What do you need to hear from yourself today?

If you enjoy reading my blog, please check out my first novel, Giving Myself Away, about a divorced mom making tough choices and a fresh start.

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Healthy things to do when you’re stressed

walking-349991_1280I spend a lot of time berating myself for not doing things better: not being more patient, efficient, and especially for how I tend to fall apart when I get stressed. Too much stress makes me feel like I am stuck in mud – all of a sudden, I’m tired all day, I can’t make decisions, and I start procrastinating big time. Not to mention the days I lie around and eat too much, which only increases my feelings of being bogged down.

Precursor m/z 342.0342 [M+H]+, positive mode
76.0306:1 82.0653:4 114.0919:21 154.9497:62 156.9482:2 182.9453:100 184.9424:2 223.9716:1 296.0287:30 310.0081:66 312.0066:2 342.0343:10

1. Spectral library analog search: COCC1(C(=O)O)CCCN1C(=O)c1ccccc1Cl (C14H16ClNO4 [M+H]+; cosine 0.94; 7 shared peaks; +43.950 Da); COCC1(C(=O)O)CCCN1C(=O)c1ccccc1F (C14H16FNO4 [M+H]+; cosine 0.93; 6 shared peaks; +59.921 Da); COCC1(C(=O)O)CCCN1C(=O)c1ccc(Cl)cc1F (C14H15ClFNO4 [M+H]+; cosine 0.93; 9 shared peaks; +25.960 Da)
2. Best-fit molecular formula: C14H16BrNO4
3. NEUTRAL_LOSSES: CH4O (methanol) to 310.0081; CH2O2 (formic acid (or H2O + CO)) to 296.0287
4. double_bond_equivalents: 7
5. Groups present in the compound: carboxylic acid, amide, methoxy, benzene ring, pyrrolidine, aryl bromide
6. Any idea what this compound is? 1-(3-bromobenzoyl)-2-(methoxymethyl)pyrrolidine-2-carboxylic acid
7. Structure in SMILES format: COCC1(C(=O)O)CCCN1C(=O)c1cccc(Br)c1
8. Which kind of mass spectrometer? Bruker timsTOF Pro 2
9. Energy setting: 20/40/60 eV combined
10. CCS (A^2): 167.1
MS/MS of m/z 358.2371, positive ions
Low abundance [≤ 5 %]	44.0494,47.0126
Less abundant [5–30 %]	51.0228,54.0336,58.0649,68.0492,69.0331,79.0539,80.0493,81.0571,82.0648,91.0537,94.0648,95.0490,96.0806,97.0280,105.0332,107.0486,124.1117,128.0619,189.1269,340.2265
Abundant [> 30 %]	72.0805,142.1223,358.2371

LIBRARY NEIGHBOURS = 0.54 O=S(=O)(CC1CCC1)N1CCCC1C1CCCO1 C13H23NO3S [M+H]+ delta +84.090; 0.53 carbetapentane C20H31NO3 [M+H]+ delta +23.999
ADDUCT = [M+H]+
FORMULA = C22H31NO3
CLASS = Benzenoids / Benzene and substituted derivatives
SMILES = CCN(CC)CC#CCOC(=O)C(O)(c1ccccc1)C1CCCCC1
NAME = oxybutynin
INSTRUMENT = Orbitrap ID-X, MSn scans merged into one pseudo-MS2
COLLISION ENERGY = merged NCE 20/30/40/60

It’s easy when I’m feeling good to think of all the ways I should handle stress; not so easy when I’m in the midst of it. So I decided I’d make a little list of positive (healthy – not drowning my troubles in margaritas) ways I can start to feel better right away. Instead of making decisions about how to handle things, I just take a quick inventory of whether I’m more mentally or physically tired and pick one from the list below. What’s on your stress relief list?

  1. Go out for a walk. This is the one that feels hardest to do sometimes, yet it has the most instantaneous effect because I’m getting away from what’s bothering me and getting my endorphins flowing. Sometimes I have to force myself to look around me rather than continue to stew over whatever’s on my mind while I walk, but walking makes everything better.